Last Updated on July 12, 2015 by Fiona Maclean
An Imminent Date with Race For Life:
Some months ago now the lovely people at Cancer Research sent me an e-mail. They wanted me – a middle-aged, not-very-fit, never-really-run-since-at-school woman to take part in Race for Life. To blog about how I trained for it and then to actually do it.
I guess it’s part of my attitude to life that if I am set a challenge I will generally have a go. No matter how much I hate the idea, I don’t like turning things down. It can be my nemisis and since I haven’t actually done the race yet, it may still be.
One cold February day I put on my gym kit and made for the local park. My house looks out onto the park and the gate is just 50 yards from my front door – at least I didn’t have to spend too much time out on the street…
Pasley Park, where I live in Walworth is a smallish area of grass. At one time the land formed the grounds of Walworth Manor house. Acquired by Edward Cross it became the location of the Surrey Zoological Gardens, built in direct competition with London Zoo. It was the first Zoo in Europe to house giraffes, apparently were brought to Walworth on foot during the middle of the night, to avoid scaring anyone. Both the Zoo and the Music Hall that was built a little later, were sold off in the 1870 and houses were built on the land.
This part of London was bombed extensively during the Second World War and two bombs damaged much of the housing so that by the 1960 the area was derelict. Most of the houses were demolished and the area was reinstated as a small Park. It’s about the right size for a beginner!
Couch to 5k downloaded onto my phone, I made sure every session was as early as possible in the morning to avoid anyone seeing me. I staggered my way around the park for around 30 minutes three times a week. The Couch to 5k programme DOES start very gently, with short bursts of running countered by rather longer ‘recovery walks’.
And then it gets a bit tough.
There’s a point at which you stop doing ‘short runs’ and start doing one long session. And, there’s a real sense of achievement when you DO manage to run for 20 minutes without stopping.
From start to finish the programme takes 9 weeks. I took a little longer – a bad cold and a couple of press trips got in the way of my training sessions. Despite taking my kit with me to Croatia, I was just too embarrassed to run there (it would have meant going out through the hotel lobby!).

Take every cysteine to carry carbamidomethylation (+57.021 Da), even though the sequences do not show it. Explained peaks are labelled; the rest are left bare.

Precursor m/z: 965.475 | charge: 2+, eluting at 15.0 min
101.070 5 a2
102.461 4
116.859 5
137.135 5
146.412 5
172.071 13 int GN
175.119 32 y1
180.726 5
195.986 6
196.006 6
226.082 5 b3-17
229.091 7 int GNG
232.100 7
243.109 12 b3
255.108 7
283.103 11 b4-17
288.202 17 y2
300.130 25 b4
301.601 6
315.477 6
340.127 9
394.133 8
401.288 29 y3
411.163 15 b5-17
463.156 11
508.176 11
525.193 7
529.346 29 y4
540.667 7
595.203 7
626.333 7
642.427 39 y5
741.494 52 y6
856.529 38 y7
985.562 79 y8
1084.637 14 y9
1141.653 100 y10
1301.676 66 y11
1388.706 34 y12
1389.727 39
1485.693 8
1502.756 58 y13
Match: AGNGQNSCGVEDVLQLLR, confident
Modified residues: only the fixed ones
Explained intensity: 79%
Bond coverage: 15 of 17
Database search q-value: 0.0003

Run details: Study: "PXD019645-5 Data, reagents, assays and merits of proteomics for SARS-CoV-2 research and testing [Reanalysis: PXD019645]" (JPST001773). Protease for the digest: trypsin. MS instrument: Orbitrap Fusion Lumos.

By the end of the nine week programme I had completed four 30 minute runs. At my speed, that’s nowhere near 5k – though if you include the 5 minute warm up and 5 minute cool down I am just about there. Now, I’m using the NIKE running app instead and I’m pleased to say I’ve actually completed two 5k runs without stopping (though I’m still on the wrong side of 40 minutes to cover the distance). I’ve also graduated from Pasley Park to Kennington Park, where there’s a lot more space (and a lot more people running properly!)
I’ve lost just a kilo in weight, which I find a little disappointing. But, I’ve definitely toned up – my body fat level has dropped and the scales now tell me I am 48 in the morning (7 years younger than my real age) rather than 57 ! So, there’s some good news, even though I certainly feel more like 68 when I’ve finished running.
Like most women my age, I know far too many cancer sufferers to pick out any one individual to run for. From my grandmother to my cousin, from a friend who married and found out she had cancer just after she got pregnant for the first time to another with four school age children. I’d run out of fingers if I tried to count. So, I’m happy to be having a go at raising money for something worthwhile.
On Sunday next week I will be in Hyde Park. If by any chance you are planning to run too, please do leave me a comment and let me know.
If not, you can always sponsor me through my Just Giving Page, or just leave me a comment and wish me luck!
And, I’m wondering what on earth I should try next.